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Role of MTH1 and MYH proteins in genotoxic effects of radiation
Stockholm University, Faculty of Science, Department of Molecular Biosciences, The Wenner-Gren Institute.
2015 (English)Doctoral thesis, comprehensive summary (Other academic)
Abstract [en]

Humans are constantly exposed to different types of radiations. It has been suggested that low dose and low dose rate of γ-radiation as well as ultra violet A (UVA) induce oxidative stress in cells that may promote mutations. The mechanisms behind radiation-induced oxidative stress and its relation to genotoxicity and cancer induction are not well understood. In the majority of investigations, the DNA molecule has been studied as the target for mutations, however the results obtained in our group point out that DNA bases in the cytoplasm could also be a significant target. MTH1 and MYH are two of the key proteins of the repair pathway that prevent mutations arising from oxidized DNA bases. In this thesis, we studied the role of MTH1 and MYH in genotoxicity of UVA and γ-radiation. The adaptive response to low dose rates of γ-radiation was also investigated. MTH1 and/or MYH were knockdown in human lymphoblastoid TK6 cells. The clonogenic survival, mutant frequency and chromosomal aberration assays were performed following UVA or γ-radiation exposure. Our results indicated that acute exposure to UVA or γ-radiation affects cell survival and also increases the mutant frequency above the background. The mutant frequency in MTH1 deficient cells was higher than that in wild types after UVA exposure. Following γ-radiation exposure, a higher mutant frequency was observed in the MYH and MTH1 deficient cells, in comparison to either MYH or MTH1 deficient or wild type cells. No dose rate effect of γ-radiation for mutations was observed. An adaptive response to γ-radiation was observed at the mutation level in MCF-10A cells but not at the survival level. In summary, our results suggest that; a) MYH and MTH1 cooperatively protect cells against genotoxic effects of γ-radiation; b) MTH1 protects cells from UVA-induced mutations; c) low dose rates of γ-radiation may induce an adaptive response at the mutation level; d) there is no dose rate effect for γ-radiation at the mutation level.

Place, publisher, year, edition, pages
Stockholm: Department of Molecular Biosciences, The Wenner-Gren Institute, Stockholm University , 2015. , 45 p.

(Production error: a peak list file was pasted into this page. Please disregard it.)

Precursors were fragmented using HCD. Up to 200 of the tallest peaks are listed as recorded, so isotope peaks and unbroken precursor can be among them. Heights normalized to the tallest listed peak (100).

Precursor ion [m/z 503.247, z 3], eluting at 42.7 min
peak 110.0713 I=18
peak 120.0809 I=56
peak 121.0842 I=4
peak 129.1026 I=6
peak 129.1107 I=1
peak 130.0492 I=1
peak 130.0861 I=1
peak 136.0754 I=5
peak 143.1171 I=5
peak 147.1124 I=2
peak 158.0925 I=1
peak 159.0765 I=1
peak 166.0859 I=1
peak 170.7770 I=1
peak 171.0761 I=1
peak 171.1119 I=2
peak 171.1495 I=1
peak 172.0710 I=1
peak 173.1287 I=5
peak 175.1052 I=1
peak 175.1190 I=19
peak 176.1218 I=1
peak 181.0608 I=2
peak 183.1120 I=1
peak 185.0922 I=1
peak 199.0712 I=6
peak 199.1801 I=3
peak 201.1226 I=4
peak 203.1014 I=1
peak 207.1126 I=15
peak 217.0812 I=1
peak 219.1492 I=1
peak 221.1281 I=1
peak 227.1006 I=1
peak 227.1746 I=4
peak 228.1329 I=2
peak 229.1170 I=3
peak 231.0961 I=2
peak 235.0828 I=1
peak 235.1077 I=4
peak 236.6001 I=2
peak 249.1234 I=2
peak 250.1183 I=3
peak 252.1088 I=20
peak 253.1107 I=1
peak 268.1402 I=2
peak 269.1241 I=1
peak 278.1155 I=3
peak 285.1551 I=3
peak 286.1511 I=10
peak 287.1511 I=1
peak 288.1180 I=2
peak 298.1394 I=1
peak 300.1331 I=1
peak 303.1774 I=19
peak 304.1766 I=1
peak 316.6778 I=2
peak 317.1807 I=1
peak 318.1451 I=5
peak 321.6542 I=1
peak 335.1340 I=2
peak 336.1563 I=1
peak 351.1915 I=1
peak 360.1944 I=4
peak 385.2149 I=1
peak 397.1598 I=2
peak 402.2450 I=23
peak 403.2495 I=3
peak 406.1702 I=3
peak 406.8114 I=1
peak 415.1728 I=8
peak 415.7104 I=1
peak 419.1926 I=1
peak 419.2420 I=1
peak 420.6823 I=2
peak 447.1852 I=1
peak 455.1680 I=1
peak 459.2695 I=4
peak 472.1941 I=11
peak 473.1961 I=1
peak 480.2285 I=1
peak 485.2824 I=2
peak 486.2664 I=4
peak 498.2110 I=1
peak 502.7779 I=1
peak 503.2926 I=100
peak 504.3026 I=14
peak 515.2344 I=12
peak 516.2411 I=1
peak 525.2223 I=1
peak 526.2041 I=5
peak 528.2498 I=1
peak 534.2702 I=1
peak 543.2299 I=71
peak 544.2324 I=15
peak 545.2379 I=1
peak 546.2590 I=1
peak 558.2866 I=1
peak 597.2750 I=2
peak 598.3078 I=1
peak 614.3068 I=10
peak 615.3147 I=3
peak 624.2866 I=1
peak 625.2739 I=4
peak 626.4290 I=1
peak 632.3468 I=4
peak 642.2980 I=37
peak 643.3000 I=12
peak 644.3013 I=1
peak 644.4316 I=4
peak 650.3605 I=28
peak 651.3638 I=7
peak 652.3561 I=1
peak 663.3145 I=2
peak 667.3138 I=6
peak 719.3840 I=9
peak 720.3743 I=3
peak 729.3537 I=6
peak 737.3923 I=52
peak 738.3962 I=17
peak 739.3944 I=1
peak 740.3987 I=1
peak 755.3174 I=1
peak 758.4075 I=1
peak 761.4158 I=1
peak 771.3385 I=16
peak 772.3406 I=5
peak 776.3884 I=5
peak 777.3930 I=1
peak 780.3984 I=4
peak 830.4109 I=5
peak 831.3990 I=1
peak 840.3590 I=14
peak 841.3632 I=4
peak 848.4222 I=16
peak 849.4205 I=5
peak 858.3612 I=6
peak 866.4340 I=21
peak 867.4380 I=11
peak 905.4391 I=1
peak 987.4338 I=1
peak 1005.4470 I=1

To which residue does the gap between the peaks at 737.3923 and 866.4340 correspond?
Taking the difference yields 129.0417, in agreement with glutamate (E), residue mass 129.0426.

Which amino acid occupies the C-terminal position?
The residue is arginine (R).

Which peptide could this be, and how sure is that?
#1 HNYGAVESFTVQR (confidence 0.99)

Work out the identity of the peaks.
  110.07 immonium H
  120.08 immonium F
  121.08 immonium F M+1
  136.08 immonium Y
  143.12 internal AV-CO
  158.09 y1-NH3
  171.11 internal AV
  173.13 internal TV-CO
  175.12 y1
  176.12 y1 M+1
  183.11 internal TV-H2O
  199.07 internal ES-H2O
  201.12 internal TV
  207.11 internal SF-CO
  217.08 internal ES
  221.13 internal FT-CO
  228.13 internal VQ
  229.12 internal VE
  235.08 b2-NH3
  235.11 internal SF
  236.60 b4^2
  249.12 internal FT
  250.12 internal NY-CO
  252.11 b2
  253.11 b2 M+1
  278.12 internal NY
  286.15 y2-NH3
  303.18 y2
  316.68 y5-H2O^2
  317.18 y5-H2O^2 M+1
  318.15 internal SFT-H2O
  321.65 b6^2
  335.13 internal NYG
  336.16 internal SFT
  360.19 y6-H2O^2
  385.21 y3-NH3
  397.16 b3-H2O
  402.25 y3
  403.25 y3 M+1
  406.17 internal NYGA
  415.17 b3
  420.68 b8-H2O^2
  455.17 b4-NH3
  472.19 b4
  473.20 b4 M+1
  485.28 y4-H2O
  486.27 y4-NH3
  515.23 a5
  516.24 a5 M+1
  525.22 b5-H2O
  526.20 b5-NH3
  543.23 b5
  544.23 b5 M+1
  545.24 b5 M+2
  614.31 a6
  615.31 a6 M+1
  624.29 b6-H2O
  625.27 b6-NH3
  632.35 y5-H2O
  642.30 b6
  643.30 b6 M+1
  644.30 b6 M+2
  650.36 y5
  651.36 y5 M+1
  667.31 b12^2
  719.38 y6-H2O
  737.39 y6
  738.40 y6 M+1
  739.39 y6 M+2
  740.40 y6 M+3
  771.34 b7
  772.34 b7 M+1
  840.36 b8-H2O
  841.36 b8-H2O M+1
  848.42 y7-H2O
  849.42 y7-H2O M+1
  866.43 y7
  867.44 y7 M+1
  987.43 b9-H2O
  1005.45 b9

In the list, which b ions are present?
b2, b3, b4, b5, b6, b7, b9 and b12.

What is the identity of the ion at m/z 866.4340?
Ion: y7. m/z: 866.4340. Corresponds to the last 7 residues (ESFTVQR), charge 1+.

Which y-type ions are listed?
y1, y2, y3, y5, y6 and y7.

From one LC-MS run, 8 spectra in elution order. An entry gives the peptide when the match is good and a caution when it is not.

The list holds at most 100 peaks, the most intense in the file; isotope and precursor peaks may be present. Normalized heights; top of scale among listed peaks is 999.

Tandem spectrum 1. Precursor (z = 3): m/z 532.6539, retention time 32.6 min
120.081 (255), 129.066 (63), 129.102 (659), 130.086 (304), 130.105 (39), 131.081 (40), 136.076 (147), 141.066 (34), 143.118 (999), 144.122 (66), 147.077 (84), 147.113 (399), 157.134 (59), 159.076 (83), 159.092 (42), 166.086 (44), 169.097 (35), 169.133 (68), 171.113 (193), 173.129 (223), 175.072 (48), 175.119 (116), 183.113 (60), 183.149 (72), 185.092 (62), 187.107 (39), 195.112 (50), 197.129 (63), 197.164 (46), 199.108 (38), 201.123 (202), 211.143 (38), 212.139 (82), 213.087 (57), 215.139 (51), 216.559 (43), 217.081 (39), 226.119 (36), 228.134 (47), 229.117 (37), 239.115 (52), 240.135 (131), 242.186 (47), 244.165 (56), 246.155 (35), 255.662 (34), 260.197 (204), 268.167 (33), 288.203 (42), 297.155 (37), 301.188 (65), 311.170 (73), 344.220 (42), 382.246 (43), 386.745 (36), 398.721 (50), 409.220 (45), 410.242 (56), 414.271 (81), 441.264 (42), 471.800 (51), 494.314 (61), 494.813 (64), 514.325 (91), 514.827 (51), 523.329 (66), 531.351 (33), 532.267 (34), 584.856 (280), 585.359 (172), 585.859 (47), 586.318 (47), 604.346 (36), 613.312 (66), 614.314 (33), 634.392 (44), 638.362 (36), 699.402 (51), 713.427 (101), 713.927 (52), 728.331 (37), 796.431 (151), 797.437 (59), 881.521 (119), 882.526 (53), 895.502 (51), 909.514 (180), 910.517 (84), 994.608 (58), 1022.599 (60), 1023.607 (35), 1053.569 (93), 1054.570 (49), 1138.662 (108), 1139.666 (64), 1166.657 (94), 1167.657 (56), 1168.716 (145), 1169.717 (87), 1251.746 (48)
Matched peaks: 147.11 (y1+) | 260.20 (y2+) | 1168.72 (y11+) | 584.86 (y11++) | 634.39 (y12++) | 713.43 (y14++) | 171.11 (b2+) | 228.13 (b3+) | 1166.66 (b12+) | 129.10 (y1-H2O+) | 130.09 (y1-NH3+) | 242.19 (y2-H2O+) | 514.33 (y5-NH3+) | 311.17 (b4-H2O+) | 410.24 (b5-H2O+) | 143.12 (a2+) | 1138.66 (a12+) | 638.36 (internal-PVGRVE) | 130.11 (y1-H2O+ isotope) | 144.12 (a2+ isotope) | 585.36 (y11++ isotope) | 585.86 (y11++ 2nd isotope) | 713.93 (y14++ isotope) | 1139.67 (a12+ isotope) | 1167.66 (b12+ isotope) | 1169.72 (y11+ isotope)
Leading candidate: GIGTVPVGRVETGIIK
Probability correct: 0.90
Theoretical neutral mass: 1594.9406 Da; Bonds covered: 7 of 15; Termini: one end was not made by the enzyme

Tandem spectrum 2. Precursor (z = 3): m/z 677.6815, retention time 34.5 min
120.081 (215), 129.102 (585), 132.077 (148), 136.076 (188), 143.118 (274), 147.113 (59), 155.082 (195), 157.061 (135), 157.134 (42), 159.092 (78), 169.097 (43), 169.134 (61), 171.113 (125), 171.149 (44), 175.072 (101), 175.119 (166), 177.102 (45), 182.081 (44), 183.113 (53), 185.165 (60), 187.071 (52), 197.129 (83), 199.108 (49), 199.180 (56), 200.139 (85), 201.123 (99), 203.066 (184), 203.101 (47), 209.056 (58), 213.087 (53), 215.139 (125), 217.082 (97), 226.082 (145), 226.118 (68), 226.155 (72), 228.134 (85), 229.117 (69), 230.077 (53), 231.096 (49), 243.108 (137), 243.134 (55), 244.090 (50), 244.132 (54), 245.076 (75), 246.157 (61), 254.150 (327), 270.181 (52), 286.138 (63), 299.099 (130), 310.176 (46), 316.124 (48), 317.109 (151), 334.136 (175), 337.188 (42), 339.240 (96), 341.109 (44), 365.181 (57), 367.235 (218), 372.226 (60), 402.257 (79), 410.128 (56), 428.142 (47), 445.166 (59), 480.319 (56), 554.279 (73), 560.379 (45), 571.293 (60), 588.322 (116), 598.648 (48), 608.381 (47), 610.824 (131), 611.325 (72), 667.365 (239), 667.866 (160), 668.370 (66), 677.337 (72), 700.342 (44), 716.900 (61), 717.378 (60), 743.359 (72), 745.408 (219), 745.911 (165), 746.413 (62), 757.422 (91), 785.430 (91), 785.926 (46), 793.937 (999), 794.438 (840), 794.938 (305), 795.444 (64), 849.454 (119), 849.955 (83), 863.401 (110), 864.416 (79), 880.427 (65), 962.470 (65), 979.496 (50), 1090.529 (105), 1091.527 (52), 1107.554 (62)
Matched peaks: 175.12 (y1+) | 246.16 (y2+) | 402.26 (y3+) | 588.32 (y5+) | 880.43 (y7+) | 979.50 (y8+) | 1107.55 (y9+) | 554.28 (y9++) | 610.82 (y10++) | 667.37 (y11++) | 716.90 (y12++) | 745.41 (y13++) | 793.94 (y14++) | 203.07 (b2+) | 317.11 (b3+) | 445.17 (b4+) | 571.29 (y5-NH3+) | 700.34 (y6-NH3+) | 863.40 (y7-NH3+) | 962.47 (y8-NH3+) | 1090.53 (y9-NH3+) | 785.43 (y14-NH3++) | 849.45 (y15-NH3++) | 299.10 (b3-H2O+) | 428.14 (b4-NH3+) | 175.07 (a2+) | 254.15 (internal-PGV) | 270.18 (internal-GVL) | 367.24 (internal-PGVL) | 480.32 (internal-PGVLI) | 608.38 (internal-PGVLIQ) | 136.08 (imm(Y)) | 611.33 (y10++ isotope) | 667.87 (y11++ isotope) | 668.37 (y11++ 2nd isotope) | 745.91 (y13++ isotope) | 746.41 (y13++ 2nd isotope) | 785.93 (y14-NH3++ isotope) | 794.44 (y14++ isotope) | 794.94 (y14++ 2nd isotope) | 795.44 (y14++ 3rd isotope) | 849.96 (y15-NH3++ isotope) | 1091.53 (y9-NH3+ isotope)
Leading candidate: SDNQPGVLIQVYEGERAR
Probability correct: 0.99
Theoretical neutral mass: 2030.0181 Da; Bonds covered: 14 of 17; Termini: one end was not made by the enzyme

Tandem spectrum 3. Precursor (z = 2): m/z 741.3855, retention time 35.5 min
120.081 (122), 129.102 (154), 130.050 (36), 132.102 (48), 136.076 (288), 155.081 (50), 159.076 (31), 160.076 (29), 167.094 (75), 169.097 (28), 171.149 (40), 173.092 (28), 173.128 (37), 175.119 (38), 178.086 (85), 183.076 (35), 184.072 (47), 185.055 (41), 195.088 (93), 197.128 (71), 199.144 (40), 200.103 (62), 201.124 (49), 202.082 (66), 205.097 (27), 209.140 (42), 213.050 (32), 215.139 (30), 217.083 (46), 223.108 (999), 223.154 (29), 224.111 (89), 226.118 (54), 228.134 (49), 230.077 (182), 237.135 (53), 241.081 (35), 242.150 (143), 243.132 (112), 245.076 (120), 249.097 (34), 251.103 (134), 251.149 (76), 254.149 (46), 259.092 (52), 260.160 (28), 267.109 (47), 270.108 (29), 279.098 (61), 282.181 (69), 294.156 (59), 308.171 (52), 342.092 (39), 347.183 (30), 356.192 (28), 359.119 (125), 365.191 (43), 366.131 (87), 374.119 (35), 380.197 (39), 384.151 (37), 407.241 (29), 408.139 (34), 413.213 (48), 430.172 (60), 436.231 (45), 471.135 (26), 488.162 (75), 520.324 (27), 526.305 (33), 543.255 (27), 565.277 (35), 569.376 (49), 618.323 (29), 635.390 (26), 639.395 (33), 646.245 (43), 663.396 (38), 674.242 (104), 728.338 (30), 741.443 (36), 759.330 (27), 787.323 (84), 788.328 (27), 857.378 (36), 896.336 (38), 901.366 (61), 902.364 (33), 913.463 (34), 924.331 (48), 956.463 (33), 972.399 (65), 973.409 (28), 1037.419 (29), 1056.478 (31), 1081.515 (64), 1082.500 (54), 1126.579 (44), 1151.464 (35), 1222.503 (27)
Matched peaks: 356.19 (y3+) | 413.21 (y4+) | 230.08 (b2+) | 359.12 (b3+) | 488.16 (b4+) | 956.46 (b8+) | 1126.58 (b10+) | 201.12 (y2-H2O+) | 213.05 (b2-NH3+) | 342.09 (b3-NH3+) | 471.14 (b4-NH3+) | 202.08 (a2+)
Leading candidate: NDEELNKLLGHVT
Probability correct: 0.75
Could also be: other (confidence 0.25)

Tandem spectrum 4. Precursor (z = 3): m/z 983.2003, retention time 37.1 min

Keyword [en]
MTH1, MYH, gamma radiation, UV radiation, oxidative stress, low dose rate ionizing radiation
National Category
Medical Biotechnology (with a focus on Cell Biology (including Stem Cell Biology), Molecular Biology, Microbiology, Biochemistry or Biopharmacy)
Research subject
Molecular Genetics
Identifiers
URN: urn:nbn:se:su:diva-113835ISBN: 978-91-7649-099-0 (print)OAI: oai:DiVA.org:su-113835DiVA: diva2:788754
Public defence
2015-03-30, Magnélisalen, Kemiska övningslaboratoriet, Svante Arrhenius väg 16 B, Stockholm, 13:00 (English)
Opponent
Supervisors
Note

At the time of the doctoral defense, the following papers were unpublished and had a status as follows: Paper 2: Manuscript. Paper 3: Manuscript.

Available from: 2015-03-09 Created: 2015-02-12 Last updated: 2015-03-18Bibliographically approved
List of papers
1. Mutations and chromosomal aberrations in hMTH1-transfected and non-transfected TK6 cells after exposure to low dose rates of gamma radiation
Open this publication in new window or tab >>Mutations and chromosomal aberrations in hMTH1-transfected and non-transfected TK6 cells after exposure to low dose rates of gamma radiation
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2014 (English)In: Radiation and Environmental Biophysics, ISSN 0301-634X, E-ISSN 1432-2099, Vol. 53, no 2, 417-425 p.Article in journal (Refereed) Published
Abstract [en]

The aim of the present study was to analyse the dose rate effect of gamma radiation at the level of mutations, chromosomal aberrations, and cell growth in TK6 cells with normal as well as reduced levels of hMTH1 protein. TK6 cells were exposed to gamma radiation at dose rates ranging from 1.4 to 30.0 mGy/h (chronic exposure) as well as 24 Gy/h (acute exposure). Cell growth, frequency of thymidine kinase mutants, and of chromosomal aberrations in painted chromosomes 2, 8, and 14 were analysed. A decline in cell growth and an increase in unstable-type chromosomal aberrations with increasing dose rate were observed in both cell lines. A dose rate effect was not seen on mutations or stable-type chromosomal aberrations in any of the two cell lines. Reduction in the hMTH1 protein does not influence the sensitivity of TK6 cells to gamma radiation. This result fits well with data of others generated with the same cell line.

Keyword
Mutations, Aberrations, Oxidative stress, Gamma radiation, Dose rate effect, hMTH1
National Category
Biological Sciences
Research subject
Molecular Genetics
Identifiers
urn:nbn:se:su:diva-113327 (URN)10.1007/s00411-014-0521-1 (DOI)000334998200020 ()24549366 (PubMedID)
Available from: 2015-01-28 Created: 2015-01-28 Last updated: 2017-12-05Bibliographically approved
2. Cooperation of MTH1 and MYH proteins in response to oxidative stress induced by chronic γ-radiation
Open this publication in new window or tab >>Cooperation of MTH1 and MYH proteins in response to oxidative stress induced by chronic γ-radiation
(English)Manuscript (preprint) (Other academic)
Abstract [en]